Psychologists usually think of attention as a limited resource. The more of it you use on one task, they say, the less you have left over for others. Supporting this, countless studies have shown that performance deteriorates under dual-task versus single-task conditions. But what if, rather than having one pool of attention to share around, we have multiple pools for fueling different types of activity. By this account, if two tasks are different enough from each other, there should be no performance decrement under dual-task conditions. That’s exactly what Sabine Schaefer has shown in a new study that looks at memory performance whilst walking. In fact Schaefer’s research goes further, showing that memory performance is actually superior whilst walking compared with sitting down.
Schaefer’s team had 32 nine-year-olds and 32 adults (average age 25) complete the N-back working memory task in three conditions: walking on a treadmill at their own chosen speed; walking on a treadmill at a set speed chosen by the researchers; or sitting down. The N-back task requires that participants listen to a stream of numbers and indicate, in the easiest version, whenever the current number was the same as the number one back. For more difficult versions, it’s a repeat of a number further back in the stream that must be spotted.
The headline finding was that the working memory performance of both age groups improved when walking at their chosen speed compared with when sitting or walking at a fixed speed set by the researchers. This was especially the case for more difficult versions of the working memory task, and was more pronounced among the children than the adults. So, this would appear to be clear case of mental performance actually being superior in a dual-task situation.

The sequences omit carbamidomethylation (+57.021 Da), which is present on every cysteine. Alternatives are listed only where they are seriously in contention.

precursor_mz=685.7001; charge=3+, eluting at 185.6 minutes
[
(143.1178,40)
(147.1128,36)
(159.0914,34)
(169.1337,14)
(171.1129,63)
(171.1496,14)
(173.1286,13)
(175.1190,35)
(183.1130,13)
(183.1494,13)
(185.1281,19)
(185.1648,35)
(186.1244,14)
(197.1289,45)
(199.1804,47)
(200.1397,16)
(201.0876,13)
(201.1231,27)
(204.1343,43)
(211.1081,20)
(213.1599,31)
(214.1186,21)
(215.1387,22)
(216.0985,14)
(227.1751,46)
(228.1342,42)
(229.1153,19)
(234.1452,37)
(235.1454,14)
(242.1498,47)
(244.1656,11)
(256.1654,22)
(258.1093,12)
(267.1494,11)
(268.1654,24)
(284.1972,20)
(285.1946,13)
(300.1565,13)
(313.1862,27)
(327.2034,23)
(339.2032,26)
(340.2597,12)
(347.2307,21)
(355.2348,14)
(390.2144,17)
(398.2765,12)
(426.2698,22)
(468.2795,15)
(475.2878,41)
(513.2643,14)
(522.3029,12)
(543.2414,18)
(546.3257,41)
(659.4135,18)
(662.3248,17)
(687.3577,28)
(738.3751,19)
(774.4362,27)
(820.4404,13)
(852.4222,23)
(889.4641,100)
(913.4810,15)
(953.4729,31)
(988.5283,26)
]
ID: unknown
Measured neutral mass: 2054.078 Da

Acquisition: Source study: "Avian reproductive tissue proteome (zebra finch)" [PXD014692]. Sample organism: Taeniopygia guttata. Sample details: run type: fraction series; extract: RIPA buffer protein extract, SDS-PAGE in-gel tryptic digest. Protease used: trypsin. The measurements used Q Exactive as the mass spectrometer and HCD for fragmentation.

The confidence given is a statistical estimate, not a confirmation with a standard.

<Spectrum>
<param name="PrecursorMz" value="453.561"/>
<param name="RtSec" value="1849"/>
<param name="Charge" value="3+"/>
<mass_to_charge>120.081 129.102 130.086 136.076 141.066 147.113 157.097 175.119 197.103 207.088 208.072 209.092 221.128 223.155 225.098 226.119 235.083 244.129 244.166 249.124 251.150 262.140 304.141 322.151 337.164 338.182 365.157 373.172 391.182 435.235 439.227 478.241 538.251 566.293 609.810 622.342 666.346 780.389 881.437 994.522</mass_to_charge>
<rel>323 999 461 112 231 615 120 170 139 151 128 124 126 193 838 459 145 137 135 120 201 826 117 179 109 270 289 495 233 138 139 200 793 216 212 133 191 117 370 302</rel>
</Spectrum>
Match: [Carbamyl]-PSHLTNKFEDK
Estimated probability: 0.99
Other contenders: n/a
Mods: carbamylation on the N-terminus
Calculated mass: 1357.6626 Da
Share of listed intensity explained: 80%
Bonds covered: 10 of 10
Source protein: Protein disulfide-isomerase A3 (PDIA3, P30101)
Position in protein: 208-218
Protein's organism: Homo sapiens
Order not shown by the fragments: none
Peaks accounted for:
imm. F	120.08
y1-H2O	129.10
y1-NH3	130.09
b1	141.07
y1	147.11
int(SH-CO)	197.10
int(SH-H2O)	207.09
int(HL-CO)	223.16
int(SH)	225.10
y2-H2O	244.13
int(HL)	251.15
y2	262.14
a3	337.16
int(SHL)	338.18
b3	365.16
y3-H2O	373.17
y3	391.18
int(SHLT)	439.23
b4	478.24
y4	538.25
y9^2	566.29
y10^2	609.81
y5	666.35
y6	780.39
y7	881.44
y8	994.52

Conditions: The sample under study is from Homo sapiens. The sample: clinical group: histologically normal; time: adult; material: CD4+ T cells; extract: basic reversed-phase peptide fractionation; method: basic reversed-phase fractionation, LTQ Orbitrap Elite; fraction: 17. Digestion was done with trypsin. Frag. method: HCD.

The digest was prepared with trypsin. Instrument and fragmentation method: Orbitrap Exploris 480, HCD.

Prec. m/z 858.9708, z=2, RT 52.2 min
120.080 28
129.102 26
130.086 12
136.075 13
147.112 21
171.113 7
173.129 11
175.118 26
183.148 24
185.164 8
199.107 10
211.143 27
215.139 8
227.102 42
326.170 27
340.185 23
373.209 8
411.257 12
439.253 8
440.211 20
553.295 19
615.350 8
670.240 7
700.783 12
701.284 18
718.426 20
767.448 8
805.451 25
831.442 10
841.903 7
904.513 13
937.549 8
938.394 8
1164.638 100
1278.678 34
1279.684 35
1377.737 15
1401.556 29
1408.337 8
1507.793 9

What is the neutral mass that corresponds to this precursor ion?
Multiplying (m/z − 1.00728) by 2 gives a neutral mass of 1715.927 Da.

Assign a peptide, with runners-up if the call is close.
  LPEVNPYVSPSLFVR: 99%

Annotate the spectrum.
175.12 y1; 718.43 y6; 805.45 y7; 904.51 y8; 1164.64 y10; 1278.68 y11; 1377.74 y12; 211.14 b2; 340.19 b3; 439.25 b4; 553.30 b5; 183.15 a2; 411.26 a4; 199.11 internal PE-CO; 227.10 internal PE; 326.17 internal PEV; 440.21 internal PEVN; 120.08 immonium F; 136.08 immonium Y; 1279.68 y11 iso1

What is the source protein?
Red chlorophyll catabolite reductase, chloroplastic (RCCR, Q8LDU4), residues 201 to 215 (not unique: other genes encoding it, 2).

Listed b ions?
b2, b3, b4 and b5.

Why should the secondary task of walking aid, rather impair, mental performance? The researchers aren’t sure of the mechanism, but they think the attentional pool tapped by a sensori-motor task like walking is likely separate from the attentional pool tapped by working memory. Moreover, physical activity increases arousal and activation, ‘which then can be invested into the cognitive task,’ they said.
What about the fact that memory performance wasn’t improved when participants walked on the treadmill at a speed set by the researchers? The set walking speed was actually substantially slower than the participants’ preferred speed so one possibility is that it wasn’t rigorous enough to provide the increased arousal that could be beneficial to memory. Alternatively, perhaps the challenge of walking at a set speed is cognitively demanding, tapping the same attentional pool needed for the memory task.
Schaefer’s team speculated that a useful application of their finding could be in relation to childhood ADHD. ‘…[H]yperactive children might also be able to profit from some type of consistent movement that does not require much attention, even though it is often argued that those children have more problems than healthy controls when they have to divide their attention between two concurrent tasks.’
Schaefer, S., Lovden, M., Wieckhorst, B., & Lindenberger, U. (2010). Cognitive performance is improved while walking: Differences in cognitive-sensorimotor couplings between children and young adults. European Journal of Developmental Psychology, 7 (3), 371-389 DOI: 10.1080/17405620802535666